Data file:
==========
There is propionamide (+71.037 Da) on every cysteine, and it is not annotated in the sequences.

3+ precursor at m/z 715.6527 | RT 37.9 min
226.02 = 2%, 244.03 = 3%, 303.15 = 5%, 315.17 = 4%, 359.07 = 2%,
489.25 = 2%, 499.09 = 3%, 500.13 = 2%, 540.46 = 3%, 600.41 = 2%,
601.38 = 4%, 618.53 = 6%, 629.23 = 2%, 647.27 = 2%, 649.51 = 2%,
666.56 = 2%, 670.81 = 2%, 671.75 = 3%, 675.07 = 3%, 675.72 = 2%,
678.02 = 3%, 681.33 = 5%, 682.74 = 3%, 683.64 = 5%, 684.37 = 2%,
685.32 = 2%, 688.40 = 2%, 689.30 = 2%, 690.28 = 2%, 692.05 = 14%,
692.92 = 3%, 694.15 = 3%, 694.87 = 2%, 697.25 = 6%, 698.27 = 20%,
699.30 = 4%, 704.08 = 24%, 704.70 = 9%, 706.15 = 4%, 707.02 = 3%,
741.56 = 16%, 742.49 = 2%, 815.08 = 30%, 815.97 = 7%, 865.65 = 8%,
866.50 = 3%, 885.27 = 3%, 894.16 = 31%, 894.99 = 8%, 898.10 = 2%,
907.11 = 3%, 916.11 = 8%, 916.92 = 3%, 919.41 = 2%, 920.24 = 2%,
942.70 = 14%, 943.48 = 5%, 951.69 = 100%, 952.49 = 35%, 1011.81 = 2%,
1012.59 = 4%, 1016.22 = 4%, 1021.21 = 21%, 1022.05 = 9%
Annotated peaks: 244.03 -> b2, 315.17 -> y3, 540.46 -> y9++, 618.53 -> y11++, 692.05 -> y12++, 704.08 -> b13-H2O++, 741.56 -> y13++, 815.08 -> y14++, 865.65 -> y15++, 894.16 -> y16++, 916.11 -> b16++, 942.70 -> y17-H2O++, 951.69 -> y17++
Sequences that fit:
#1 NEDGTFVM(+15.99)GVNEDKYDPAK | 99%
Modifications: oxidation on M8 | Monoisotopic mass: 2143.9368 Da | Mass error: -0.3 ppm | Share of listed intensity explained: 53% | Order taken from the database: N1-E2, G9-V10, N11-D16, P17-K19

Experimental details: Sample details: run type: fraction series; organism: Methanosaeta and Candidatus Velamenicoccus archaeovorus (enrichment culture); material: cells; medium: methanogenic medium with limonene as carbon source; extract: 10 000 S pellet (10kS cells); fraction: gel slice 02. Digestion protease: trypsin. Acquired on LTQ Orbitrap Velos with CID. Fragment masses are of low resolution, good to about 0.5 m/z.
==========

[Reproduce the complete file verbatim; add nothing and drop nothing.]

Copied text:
There is propionamide (+71.037 Da) on every cysteine, and it is not annotated in the sequences.

3+ precursor at m/z 715.6527 | RT 37.9 min
226.02 = 2%, 244.03 = 3%, 303.15 = 5%, 315.17 = 4%, 359.07 = 2%,
489.25 = 2%, 499.09 = 3%, 500.13 = 2%, 540.46 = 3%, 600.41 = 2%,
601.38 = 4%, 618.53 = 6%, 629.23 = 2%, 647.27 = 2%, 649.51 = 2%,
666.56 = 2%, 670.81 = 2%, 671.75 = 3%, 675.07 = 3%, 675.72 = 2%,
678.02 = 3%, 681.33 = 5%, 682.74 = 3%, 683.64 = 5%, 684.37 = 2%,
685.32 = 2%, 688.40 = 2%, 689.30 = 2%, 690.28 = 2%, 692.05 = 14%,
692.92 = 3%, 694.15 = 3%, 694.87 = 2%, 697.25 = 6%, 698.27 = 20%,
699.30 = 4%, 704.08 = 24%, 704.70 = 9%, 706.15 = 4%, 707.02 = 3%,
741.56 = 16%, 742.49 = 2%, 815.08 = 30%, 815.97 = 7%, 865.65 = 8%,
866.50 = 3%, 885.27 = 3%, 894.16 = 31%, 894.99 = 8%, 898.10 = 2%,
907.11 = 3%, 916.11 = 8%, 916.92 = 3%, 919.41 = 2%, 920.24 = 2%,
942.70 = 14%, 943.48 = 5%, 951.69 = 100%, 952.49 = 35%, 1011.81 = 2%,
1012.59 = 4%, 1016.22 = 4%, 1021.21 = 21%, 1022.05 = 9%
Annotated peaks: 244.03 -> b2, 315.17 -> y3, 540.46 -> y9++, 618.53 -> y11++, 692.05 -> y12++, 704.08 -> b13-H2O++, 741.56 -> y13++, 815.08 -> y14++, 865.65 -> y15++, 894.16 -> y16++, 916.11 -> b16++, 942.70 -> y17-H2O++, 951.69 -> y17++
Sequences that fit:
#1 NEDGTFVM(+15.99)GVNEDKYDPAK | 99%
Modifications: oxidation on M8 | Monoisotopic mass: 2143.9368 Da | Mass error: -0.3 ppm | Share of listed intensity explained: 53% | Order taken from the database: N1-E2, G9-V10, N11-D16, P17-K19

Experimental details: Sample details: run type: fraction series; organism: Methanosaeta and Candidatus Velamenicoccus archaeovorus (enrichment culture); material: cells; medium: methanogenic medium with limonene as carbon source; extract: 10 000 S pellet (10kS cells); fraction: gel slice 02. Digestion protease: trypsin. Acquired on LTQ Orbitrap Velos with CID. Fragment masses are of low resolution, good to about 0.5 m/z.